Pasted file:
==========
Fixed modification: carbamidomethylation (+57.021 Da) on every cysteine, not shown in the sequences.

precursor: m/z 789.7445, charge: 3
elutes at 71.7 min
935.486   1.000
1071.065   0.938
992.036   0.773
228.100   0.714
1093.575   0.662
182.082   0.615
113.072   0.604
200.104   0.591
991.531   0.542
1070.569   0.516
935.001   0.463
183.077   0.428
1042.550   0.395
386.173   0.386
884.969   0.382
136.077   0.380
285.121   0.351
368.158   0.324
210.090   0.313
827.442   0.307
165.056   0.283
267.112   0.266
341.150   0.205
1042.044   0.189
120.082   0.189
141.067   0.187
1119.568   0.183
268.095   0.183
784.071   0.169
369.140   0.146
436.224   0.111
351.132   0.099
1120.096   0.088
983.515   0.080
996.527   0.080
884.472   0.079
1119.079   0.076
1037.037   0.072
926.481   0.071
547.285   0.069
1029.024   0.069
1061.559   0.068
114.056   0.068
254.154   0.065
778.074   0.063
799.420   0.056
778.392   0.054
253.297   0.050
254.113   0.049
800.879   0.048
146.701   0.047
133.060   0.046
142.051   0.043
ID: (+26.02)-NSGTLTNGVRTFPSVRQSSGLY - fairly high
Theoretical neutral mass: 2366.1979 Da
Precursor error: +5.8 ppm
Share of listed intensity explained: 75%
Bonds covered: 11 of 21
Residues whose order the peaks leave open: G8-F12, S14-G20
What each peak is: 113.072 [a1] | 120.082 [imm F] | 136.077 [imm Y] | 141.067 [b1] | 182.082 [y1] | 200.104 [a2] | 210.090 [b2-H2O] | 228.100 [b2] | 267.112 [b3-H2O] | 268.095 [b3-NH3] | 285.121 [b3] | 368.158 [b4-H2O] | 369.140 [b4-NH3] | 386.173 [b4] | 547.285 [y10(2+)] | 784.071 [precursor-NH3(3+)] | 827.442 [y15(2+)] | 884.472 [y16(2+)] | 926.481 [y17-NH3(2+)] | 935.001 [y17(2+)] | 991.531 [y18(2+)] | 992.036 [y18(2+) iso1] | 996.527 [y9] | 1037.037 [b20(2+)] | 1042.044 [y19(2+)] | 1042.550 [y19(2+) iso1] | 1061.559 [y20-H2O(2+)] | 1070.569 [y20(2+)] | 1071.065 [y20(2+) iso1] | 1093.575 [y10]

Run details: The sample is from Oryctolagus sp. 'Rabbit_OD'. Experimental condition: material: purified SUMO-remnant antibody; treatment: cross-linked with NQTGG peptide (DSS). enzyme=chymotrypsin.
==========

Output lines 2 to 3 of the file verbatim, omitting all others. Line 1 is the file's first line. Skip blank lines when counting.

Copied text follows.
precursor: m/z 789.7445, charge: 3
elutes at 71.7 min